Sometimes when things get really hot in such a controversy, it helps to step back and look at things from a different perspective. What about the artistic value of firearms?
The most immediate things that probably come to mind are the craftsmanship used in manufacturing the gun, and/or the way a gun is uniquely fitted to your own body. If you have a shotgun fitted to your arm length, you know what a difference it makes in accuracy. A fitted shotgun becomes like a new appendage.
Maybe you are lucky enough to have engraving on the stock or barrel of your gun. Some of artwork engraved on guns is spectacular. Depending on what the images are, they may even be good luck charms to help you improve accuracy.
Guns can be works of art, but what about guns actually being used to create art?
Liz Paterson of Cerrillos, New Mexico is both an artist and a sport shooter. Clay is one of her favorite artistic mediums. One day, an idea popped into her mind when she was target shooting: “what would happen if I shot a brick of clay like they do for ballistics tests?”
Her friend Peter Bassin thought that sounded like fun, and so they pooled their guns (a derringer, a .38 pistol, a .45 pistol, and a 30-30 carbine), got some chunks of modeling clay, set them up in a place with a good backstop, and started blasting away to see what would happen.
“I expected to make holes in the clay, but what really happened was a surprise. Each different gun had an effect on the clay based on the size of the bullet and its impact, and what they did to the clay was something very different with each shot,” Liz says, showing me some of her bulls-eyes. “The clay exploded on both sides, and the results were shapes that I never expected.”
Liz and Peter had a great time, creating all kinds of strange forms with the help of their arsenal. As Liz looked at their targets, the shot clay blocks did indeed each have a personality.
Liz took her “trophies,” the ballistic blocks of clay, and fired them as she would the pots and sculptures that she otherwise makes.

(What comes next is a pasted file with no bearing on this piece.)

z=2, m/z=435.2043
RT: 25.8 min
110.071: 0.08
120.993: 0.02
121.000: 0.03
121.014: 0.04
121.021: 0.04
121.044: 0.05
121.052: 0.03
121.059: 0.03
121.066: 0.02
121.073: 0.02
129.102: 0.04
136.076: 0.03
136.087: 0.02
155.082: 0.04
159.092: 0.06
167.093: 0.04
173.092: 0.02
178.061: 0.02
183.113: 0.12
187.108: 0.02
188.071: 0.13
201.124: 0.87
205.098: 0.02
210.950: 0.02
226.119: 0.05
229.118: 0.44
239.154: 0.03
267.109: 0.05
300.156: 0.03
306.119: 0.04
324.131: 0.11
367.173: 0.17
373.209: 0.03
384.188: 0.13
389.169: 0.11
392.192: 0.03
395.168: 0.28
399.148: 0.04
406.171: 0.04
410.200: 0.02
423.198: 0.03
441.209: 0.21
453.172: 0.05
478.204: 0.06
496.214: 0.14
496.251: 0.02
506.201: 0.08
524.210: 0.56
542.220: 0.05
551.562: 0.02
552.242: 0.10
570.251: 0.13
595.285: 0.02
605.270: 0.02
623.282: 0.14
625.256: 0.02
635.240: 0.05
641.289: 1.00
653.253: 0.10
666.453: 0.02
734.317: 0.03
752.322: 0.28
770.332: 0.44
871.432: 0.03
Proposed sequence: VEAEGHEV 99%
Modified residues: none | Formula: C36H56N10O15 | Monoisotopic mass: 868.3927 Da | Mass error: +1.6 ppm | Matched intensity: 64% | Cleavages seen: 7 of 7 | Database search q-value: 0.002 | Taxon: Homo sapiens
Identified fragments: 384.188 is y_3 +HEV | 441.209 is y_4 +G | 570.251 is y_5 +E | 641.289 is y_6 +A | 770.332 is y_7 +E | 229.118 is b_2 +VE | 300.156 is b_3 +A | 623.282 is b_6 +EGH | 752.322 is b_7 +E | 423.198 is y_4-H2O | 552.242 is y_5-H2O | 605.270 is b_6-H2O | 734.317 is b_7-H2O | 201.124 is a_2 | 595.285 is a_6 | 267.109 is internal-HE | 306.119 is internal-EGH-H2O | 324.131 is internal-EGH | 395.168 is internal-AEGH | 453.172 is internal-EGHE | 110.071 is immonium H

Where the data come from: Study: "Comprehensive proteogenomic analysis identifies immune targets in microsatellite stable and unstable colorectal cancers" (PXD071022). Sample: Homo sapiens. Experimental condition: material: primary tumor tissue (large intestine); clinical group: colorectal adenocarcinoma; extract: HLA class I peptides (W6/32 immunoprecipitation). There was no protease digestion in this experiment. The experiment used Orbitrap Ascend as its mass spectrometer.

Regarding her ballistic works of art, she began applying the mind of an artist to her creations. Some pieces were unique in their own right. Others reminded her of Indian pueblos, so she made little ladders to go along with them. Others seemed to want to be stacked one on top of the other, resulting in human-like figures. Others looked like homes on other planets. Still others looked like caves and animal burrows, so she made clay bears and mountain lions to go with those pieces. She even transformed some clay blocks into bookends.
The result was an exhibition shown at the Spirit in Art gallery in Madrid, New Mexico, which she owns. Madrid is a free-spirited art colony of about 350 people and 50 shops clustered together on the Turquoise Trail (NM14) about 30 miles south of Santa Fe, a community that is perhaps best-known for being a location for the feature film Wild Hogs. The exhibit was a definite hit.
If you want to buy one of her creations, you can contact Liz at Spirit of Art. She has a few pieces left, and you might even be able to twist her arm for some new ones. But if you are adventurist, you might see what you could do with your guns and some blocks of modeling clay. This may be a new budding artform.
The moral to this story is that guns may have uses that you may not even dreamed of. Can you imagine a national ballistic art exhibition–“The Spirit of the Gun?” Truly, a holy show.